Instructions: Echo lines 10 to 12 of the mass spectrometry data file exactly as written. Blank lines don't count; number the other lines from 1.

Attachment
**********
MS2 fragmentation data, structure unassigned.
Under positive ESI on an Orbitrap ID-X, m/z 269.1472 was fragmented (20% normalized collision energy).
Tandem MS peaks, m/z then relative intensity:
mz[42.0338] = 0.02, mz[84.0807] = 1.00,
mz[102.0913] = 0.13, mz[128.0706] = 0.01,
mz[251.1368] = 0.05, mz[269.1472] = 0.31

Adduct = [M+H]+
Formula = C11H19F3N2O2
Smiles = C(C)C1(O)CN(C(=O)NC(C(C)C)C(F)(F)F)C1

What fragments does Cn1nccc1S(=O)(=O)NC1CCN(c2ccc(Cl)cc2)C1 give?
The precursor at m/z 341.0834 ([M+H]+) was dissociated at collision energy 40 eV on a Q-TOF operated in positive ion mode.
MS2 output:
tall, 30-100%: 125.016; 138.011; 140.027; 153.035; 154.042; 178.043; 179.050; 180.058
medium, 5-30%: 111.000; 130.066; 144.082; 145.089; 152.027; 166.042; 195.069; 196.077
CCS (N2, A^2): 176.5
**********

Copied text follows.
What fragments does Cn1nccc1S(=O)(=O)NC1CCN(c2ccc(Cl)cc2)C1 give?
The precursor at m/z 341.0834 ([M+H]+) was dissociated at collision energy 40 eV on a Q-TOF operated in positive ion mode.
MS2 output: